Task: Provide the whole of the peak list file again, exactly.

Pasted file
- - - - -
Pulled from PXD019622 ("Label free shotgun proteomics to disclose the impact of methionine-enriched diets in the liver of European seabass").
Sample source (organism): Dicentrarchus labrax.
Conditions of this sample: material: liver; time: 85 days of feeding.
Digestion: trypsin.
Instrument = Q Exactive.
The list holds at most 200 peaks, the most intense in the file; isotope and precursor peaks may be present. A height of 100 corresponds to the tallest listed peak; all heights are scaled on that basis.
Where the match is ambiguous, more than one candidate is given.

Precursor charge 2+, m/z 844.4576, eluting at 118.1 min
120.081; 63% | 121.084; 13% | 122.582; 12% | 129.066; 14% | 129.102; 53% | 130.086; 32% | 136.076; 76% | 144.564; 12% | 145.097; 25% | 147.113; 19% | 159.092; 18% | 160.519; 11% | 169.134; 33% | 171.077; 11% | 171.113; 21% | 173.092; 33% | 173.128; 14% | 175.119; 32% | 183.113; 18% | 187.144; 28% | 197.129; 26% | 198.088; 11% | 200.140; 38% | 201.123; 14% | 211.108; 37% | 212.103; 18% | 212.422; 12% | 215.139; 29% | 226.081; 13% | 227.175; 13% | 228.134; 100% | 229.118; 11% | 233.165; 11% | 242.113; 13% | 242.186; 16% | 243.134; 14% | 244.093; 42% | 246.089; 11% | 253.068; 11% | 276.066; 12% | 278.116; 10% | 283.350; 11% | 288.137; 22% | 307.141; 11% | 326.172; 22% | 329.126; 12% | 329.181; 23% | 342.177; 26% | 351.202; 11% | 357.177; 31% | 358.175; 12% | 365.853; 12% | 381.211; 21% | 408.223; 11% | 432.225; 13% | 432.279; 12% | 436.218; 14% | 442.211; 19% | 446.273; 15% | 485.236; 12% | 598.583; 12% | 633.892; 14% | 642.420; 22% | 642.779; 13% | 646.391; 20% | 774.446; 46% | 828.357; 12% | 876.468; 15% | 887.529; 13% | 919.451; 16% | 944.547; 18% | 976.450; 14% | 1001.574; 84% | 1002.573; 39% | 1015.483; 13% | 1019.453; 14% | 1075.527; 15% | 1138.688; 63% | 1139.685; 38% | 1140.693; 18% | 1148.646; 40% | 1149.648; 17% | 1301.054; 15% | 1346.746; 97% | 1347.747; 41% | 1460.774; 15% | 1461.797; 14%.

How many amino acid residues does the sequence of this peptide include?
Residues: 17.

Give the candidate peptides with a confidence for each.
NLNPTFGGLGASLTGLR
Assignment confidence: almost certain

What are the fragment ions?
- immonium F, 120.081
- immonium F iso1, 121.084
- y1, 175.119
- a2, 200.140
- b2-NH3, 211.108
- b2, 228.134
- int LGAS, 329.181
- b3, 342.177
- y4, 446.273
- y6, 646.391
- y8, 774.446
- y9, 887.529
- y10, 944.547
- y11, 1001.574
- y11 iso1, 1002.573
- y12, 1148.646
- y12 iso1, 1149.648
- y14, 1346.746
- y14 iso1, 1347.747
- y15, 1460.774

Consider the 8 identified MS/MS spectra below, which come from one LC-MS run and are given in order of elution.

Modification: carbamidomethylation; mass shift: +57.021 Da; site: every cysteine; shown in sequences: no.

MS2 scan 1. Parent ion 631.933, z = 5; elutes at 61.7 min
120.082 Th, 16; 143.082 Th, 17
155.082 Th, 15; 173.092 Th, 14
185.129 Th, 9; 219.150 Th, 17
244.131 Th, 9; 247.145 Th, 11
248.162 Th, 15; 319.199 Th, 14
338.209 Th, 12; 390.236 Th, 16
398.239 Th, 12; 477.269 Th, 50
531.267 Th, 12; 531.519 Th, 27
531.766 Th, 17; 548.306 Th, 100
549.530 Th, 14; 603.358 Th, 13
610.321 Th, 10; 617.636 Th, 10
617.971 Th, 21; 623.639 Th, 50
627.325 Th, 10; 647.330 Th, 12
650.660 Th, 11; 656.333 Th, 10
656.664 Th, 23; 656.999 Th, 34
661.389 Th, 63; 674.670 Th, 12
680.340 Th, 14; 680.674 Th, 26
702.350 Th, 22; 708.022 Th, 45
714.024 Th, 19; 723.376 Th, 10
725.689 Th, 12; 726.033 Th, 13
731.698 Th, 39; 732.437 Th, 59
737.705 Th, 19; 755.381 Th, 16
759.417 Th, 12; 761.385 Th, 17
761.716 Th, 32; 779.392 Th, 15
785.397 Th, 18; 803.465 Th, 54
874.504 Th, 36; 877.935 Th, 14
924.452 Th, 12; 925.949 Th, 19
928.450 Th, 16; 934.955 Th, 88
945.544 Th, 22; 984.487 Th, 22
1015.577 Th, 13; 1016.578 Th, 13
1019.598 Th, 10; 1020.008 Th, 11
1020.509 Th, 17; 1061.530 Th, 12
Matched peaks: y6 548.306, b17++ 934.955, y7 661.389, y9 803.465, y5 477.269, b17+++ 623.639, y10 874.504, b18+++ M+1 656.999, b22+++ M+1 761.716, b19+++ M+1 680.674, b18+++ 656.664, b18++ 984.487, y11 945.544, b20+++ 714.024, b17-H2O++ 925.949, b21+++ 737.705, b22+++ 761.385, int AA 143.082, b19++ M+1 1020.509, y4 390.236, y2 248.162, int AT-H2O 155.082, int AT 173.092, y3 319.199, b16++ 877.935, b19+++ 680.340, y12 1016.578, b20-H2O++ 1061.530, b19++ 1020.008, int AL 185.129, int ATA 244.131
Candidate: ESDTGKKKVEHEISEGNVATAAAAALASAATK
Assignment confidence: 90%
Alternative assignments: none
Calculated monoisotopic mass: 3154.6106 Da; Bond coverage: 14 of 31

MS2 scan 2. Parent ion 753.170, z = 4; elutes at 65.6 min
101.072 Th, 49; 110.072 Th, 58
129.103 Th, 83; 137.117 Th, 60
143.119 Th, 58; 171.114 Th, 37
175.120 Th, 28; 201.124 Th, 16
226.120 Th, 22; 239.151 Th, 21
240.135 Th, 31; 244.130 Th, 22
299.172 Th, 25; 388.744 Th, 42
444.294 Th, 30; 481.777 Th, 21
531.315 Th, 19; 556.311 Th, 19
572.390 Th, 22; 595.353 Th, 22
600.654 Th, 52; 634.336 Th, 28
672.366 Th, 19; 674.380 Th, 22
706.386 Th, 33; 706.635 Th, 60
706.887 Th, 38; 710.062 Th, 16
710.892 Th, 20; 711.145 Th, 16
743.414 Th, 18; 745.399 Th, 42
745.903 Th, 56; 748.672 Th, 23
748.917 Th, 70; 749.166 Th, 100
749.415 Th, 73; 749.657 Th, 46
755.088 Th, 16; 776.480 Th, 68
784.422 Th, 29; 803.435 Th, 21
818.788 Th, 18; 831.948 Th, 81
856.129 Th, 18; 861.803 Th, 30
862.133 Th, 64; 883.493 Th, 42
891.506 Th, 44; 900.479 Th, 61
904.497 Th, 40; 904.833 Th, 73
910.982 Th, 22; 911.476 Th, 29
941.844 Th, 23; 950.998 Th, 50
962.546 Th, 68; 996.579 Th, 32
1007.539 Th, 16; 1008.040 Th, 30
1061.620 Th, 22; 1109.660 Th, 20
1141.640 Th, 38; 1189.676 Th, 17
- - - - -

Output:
Pulled from PXD019622 ("Label free shotgun proteomics to disclose the impact of methionine-enriched diets in the liver of European seabass").
Sample source (organism): Dicentrarchus labrax.
Conditions of this sample: material: liver; time: 85 days of feeding.
Digestion: trypsin.
Instrument = Q Exactive.
The list holds at most 200 peaks, the most intense in the file; isotope and precursor peaks may be present. A height of 100 corresponds to the tallest listed peak; all heights are scaled on that basis.
Where the match is ambiguous, more than one candidate is given.

Precursor charge 2+, m/z 844.4576, eluting at 118.1 min
120.081; 63% | 121.084; 13% | 122.582; 12% | 129.066; 14% | 129.102; 53% | 130.086; 32% | 136.076; 76% | 144.564; 12% | 145.097; 25% | 147.113; 19% | 159.092; 18% | 160.519; 11% | 169.134; 33% | 171.077; 11% | 171.113; 21% | 173.092; 33% | 173.128; 14% | 175.119; 32% | 183.113; 18% | 187.144; 28% | 197.129; 26% | 198.088; 11% | 200.140; 38% | 201.123; 14% | 211.108; 37% | 212.103; 18% | 212.422; 12% | 215.139; 29% | 226.081; 13% | 227.175; 13% | 228.134; 100% | 229.118; 11% | 233.165; 11% | 242.113; 13% | 242.186; 16% | 243.134; 14% | 244.093; 42% | 246.089; 11% | 253.068; 11% | 276.066; 12% | 278.116; 10% | 283.350; 11% | 288.137; 22% | 307.141; 11% | 326.172; 22% | 329.126; 12% | 329.181; 23% | 342.177; 26% | 351.202; 11% | 357.177; 31% | 358.175; 12% | 365.853; 12% | 381.211; 21% | 408.223; 11% | 432.225; 13% | 432.279; 12% | 436.218; 14% | 442.211; 19% | 446.273; 15% | 485.236; 12% | 598.583; 12% | 633.892; 14% | 642.420; 22% | 642.779; 13% | 646.391; 20% | 774.446; 46% | 828.357; 12% | 876.468; 15% | 887.529; 13% | 919.451; 16% | 944.547; 18% | 976.450; 14% | 1001.574; 84% | 1002.573; 39% | 1015.483; 13% | 1019.453; 14% | 1075.527; 15% | 1138.688; 63% | 1139.685; 38% | 1140.693; 18% | 1148.646; 40% | 1149.648; 17% | 1301.054; 15% | 1346.746; 97% | 1347.747; 41% | 1460.774; 15% | 1461.797; 14%.

How many amino acid residues does the sequence of this peptide include?
Residues: 17.

Give the candidate peptides with a confidence for each.
NLNPTFGGLGASLTGLR
Assignment confidence: almost certain

What are the fragment ions?
- immonium F, 120.081
- immonium F iso1, 121.084
- y1, 175.119
- a2, 200.140
- b2-NH3, 211.108
- b2, 228.134
- int LGAS, 329.181
- b3, 342.177
- y4, 446.273
- y6, 646.391
- y8, 774.446
- y9, 887.529
- y10, 944.547
- y11, 1001.574
- y11 iso1, 1002.573
- y12, 1148.646
- y12 iso1, 1149.648
- y14, 1346.746
- y14 iso1, 1347.747
- y15, 1460.774

Consider the 8 identified MS/MS spectra below, which come from one LC-MS run and are given in order of elution.

Modification: carbamidomethylation; mass shift: +57.021 Da; site: every cysteine; shown in sequences: no.

MS2 scan 1. Parent ion 631.933, z = 5; elutes at 61.7 min
120.082 Th, 16; 143.082 Th, 17
155.082 Th, 15; 173.092 Th, 14
185.129 Th, 9; 219.150 Th, 17
244.131 Th, 9; 247.145 Th, 11
248.162 Th, 15; 319.199 Th, 14
338.209 Th, 12; 390.236 Th, 16
398.239 Th, 12; 477.269 Th, 50
531.267 Th, 12; 531.519 Th, 27
531.766 Th, 17; 548.306 Th, 100
549.530 Th, 14; 603.358 Th, 13
610.321 Th, 10; 617.636 Th, 10
617.971 Th, 21; 623.639 Th, 50
627.325 Th, 10; 647.330 Th, 12
650.660 Th, 11; 656.333 Th, 10
656.664 Th, 23; 656.999 Th, 34
661.389 Th, 63; 674.670 Th, 12
680.340 Th, 14; 680.674 Th, 26
702.350 Th, 22; 708.022 Th, 45
714.024 Th, 19; 723.376 Th, 10
725.689 Th, 12; 726.033 Th, 13
731.698 Th, 39; 732.437 Th, 59
737.705 Th, 19; 755.381 Th, 16
759.417 Th, 12; 761.385 Th, 17
761.716 Th, 32; 779.392 Th, 15
785.397 Th, 18; 803.465 Th, 54
874.504 Th, 36; 877.935 Th, 14
924.452 Th, 12; 925.949 Th, 19
928.450 Th, 16; 934.955 Th, 88
945.544 Th, 22; 984.487 Th, 22
1015.577 Th, 13; 1016.578 Th, 13
1019.598 Th, 10; 1020.008 Th, 11
1020.509 Th, 17; 1061.530 Th, 12
Matched peaks: y6 548.306, b17++ 934.955, y7 661.389, y9 803.465, y5 477.269, b17+++ 623.639, y10 874.504, b18+++ M+1 656.999, b22+++ M+1 761.716, b19+++ M+1 680.674, b18+++ 656.664, b18++ 984.487, y11 945.544, b20+++ 714.024, b17-H2O++ 925.949, b21+++ 737.705, b22+++ 761.385, int AA 143.082, b19++ M+1 1020.509, y4 390.236, y2 248.162, int AT-H2O 155.082, int AT 173.092, y3 319.199, b16++ 877.935, b19+++ 680.340, y12 1016.578, b20-H2O++ 1061.530, b19++ 1020.008, int AL 185.129, int ATA 244.131
Candidate: ESDTGKKKVEHEISEGNVATAAAAALASAATK
Assignment confidence: 90%
Alternative assignments: none
Calculated monoisotopic mass: 3154.6106 Da; Bond coverage: 14 of 31

MS2 scan 2. Parent ion 753.170, z = 4; elutes at 65.6 min
101.072 Th, 49; 110.072 Th, 58
129.103 Th, 83; 137.117 Th, 60
143.119 Th, 58; 171.114 Th, 37
175.120 Th, 28; 201.124 Th, 16
226.120 Th, 22; 239.151 Th, 21
240.135 Th, 31; 244.130 Th, 22
299.172 Th, 25; 388.744 Th, 42
444.294 Th, 30; 481.777 Th, 21
531.315 Th, 19; 556.311 Th, 19
572.390 Th, 22; 595.353 Th, 22
600.654 Th, 52; 634.336 Th, 28
672.366 Th, 19; 674.380 Th, 22
706.386 Th, 33; 706.635 Th, 60
706.887 Th, 38; 710.062 Th, 16
710.892 Th, 20; 711.145 Th, 16
743.414 Th, 18; 745.399 Th, 42
745.903 Th, 56; 748.672 Th, 23
748.917 Th, 70; 749.166 Th, 100
749.415 Th, 73; 749.657 Th, 46
755.088 Th, 16; 776.480 Th, 68
784.422 Th, 29; 803.435 Th, 21
818.788 Th, 18; 831.948 Th, 81
856.129 Th, 18; 861.803 Th, 30
862.133 Th, 64; 883.493 Th, 42
891.506 Th, 44; 900.479 Th, 61
904.497 Th, 40; 904.833 Th, 73
910.982 Th, 22; 911.476 Th, 29
941.844 Th, 23; 950.998 Th, 50
962.546 Th, 68; 996.579 Th, 32
1007.539 Th, 16; 1008.040 Th, 30
1061.620 Th, 22; 1109.660 Th, 20
1141.640 Th, 38; 1189.676 Th, 17